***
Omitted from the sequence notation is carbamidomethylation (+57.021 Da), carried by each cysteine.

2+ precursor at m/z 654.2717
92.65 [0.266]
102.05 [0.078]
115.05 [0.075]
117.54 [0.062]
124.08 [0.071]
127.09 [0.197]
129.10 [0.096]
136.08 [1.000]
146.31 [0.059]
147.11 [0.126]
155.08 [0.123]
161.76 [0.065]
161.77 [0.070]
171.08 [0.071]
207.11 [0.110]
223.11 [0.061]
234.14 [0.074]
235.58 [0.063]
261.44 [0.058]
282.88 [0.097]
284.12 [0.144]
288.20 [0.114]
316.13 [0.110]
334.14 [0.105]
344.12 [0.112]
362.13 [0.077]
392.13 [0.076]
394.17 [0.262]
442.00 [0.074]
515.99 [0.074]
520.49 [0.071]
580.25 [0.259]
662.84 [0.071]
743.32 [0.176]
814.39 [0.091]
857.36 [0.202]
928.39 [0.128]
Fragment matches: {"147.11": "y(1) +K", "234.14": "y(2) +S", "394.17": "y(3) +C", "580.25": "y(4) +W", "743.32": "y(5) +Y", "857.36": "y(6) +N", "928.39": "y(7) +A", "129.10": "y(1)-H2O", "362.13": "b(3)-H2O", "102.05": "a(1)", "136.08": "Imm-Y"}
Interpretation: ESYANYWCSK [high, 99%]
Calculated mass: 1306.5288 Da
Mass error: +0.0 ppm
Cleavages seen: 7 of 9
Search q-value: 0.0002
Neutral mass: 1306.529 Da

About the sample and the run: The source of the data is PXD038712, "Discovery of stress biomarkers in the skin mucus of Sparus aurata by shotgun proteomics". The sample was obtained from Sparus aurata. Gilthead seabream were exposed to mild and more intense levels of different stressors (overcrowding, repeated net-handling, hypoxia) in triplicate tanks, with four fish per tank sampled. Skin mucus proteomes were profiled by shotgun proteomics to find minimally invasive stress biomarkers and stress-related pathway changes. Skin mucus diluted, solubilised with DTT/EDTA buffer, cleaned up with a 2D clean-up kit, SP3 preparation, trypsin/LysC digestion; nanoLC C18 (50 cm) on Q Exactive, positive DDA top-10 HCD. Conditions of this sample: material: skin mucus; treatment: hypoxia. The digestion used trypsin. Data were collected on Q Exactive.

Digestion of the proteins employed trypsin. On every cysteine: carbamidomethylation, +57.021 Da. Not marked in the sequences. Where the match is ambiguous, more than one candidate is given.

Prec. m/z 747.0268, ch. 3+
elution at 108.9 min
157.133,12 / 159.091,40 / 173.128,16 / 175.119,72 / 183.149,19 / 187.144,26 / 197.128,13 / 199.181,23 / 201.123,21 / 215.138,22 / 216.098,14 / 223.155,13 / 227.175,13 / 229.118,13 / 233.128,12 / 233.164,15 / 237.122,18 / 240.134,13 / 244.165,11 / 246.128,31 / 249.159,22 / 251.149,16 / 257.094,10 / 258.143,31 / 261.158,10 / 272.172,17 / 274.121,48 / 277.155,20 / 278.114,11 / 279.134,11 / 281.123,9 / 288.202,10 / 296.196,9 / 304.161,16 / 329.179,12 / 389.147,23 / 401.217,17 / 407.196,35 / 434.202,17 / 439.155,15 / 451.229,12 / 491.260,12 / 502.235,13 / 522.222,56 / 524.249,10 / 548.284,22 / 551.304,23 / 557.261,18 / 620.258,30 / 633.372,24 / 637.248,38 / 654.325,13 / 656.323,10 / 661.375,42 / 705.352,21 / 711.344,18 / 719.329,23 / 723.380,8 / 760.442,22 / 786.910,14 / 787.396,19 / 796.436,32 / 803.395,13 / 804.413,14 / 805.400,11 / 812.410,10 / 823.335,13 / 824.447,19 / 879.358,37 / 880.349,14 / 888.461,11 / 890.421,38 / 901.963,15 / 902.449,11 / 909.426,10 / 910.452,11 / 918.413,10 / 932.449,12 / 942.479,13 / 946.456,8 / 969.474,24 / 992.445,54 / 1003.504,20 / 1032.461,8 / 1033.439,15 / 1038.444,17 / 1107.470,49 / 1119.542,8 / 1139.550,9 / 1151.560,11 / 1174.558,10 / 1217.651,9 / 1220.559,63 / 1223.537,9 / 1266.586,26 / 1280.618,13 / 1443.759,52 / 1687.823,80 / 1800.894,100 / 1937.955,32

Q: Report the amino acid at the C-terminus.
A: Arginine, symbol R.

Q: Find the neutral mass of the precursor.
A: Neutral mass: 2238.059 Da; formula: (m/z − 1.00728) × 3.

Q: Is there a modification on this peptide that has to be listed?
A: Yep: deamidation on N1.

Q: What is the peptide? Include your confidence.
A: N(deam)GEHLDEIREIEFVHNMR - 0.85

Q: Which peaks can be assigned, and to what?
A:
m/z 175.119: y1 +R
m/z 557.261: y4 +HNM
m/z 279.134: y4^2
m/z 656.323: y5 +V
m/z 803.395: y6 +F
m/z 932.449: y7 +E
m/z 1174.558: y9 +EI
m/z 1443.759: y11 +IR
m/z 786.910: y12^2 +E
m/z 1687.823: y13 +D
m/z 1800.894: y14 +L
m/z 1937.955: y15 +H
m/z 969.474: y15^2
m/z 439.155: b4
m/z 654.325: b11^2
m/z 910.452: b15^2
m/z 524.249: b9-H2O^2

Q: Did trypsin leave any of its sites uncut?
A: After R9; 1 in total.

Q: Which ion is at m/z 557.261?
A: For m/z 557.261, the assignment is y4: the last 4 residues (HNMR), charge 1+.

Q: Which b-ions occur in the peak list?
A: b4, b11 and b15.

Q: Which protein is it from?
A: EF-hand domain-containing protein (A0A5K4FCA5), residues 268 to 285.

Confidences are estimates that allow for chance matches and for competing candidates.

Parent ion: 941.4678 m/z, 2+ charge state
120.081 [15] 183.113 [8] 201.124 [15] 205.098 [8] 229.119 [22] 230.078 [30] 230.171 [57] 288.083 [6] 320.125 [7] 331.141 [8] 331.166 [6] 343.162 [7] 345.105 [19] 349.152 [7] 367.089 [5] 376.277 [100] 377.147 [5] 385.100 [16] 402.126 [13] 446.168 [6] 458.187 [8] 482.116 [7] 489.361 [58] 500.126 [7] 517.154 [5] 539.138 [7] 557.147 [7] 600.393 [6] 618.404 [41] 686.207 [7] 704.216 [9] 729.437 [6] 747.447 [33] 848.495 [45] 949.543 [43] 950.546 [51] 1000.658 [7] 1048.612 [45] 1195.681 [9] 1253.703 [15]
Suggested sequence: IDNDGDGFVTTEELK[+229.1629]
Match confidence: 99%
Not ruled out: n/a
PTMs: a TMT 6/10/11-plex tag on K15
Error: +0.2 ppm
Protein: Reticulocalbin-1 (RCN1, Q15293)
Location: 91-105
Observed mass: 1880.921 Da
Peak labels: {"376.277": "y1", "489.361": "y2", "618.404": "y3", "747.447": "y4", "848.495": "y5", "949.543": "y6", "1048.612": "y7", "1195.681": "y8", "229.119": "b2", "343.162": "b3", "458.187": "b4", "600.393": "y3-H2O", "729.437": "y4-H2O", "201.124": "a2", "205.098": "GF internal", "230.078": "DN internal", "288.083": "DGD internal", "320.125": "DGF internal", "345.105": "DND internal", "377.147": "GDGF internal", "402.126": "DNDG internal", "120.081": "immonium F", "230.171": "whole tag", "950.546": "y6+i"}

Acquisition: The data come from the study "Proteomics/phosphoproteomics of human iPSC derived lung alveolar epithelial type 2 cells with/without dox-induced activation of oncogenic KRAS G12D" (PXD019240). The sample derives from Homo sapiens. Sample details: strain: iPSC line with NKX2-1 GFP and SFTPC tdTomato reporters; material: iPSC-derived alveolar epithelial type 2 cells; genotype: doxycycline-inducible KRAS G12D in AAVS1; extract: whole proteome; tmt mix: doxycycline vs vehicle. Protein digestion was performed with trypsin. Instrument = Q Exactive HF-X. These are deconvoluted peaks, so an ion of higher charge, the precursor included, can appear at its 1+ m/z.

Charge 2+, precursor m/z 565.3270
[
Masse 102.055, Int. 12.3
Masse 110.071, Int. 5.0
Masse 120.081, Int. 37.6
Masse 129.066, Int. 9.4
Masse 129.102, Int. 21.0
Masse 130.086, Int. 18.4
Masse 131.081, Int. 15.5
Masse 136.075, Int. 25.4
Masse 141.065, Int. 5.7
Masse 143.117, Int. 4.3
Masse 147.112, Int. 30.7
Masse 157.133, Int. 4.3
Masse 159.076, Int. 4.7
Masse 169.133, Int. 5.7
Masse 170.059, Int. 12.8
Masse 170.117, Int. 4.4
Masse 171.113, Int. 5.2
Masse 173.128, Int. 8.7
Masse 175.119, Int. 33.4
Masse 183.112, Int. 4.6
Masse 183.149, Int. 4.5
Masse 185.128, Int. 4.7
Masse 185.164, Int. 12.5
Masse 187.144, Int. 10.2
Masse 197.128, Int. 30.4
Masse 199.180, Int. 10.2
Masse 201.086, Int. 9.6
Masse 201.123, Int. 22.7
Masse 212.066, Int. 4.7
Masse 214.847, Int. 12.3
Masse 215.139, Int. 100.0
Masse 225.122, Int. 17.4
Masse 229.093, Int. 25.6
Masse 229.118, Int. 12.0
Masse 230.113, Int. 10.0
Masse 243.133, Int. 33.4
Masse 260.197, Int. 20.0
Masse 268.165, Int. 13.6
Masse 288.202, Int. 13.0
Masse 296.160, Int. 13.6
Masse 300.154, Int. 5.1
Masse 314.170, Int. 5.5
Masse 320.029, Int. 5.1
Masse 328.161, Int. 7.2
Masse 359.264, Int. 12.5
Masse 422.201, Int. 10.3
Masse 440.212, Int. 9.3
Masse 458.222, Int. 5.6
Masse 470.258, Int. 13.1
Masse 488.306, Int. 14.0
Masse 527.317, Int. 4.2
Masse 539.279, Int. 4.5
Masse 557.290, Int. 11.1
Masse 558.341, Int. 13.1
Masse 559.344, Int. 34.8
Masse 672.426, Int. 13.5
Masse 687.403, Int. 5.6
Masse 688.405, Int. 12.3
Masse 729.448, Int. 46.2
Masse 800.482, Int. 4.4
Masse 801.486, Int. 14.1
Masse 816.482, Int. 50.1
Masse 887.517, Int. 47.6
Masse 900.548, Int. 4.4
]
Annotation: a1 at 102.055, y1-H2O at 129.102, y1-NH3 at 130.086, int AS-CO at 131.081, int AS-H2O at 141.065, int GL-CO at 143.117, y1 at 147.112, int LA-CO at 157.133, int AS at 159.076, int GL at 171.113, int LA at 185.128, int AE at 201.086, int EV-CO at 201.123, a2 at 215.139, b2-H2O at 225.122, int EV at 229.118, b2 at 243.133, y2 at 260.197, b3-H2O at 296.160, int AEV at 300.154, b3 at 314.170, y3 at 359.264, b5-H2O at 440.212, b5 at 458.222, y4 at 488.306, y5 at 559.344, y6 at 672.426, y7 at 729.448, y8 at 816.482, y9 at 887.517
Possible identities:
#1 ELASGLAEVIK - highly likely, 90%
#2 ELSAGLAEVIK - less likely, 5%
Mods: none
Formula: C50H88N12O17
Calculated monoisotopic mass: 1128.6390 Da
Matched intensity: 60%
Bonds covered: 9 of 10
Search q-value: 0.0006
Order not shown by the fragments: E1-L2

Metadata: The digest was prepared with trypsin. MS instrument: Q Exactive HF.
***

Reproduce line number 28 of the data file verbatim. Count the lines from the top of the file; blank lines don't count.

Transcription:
362.13 [0.077]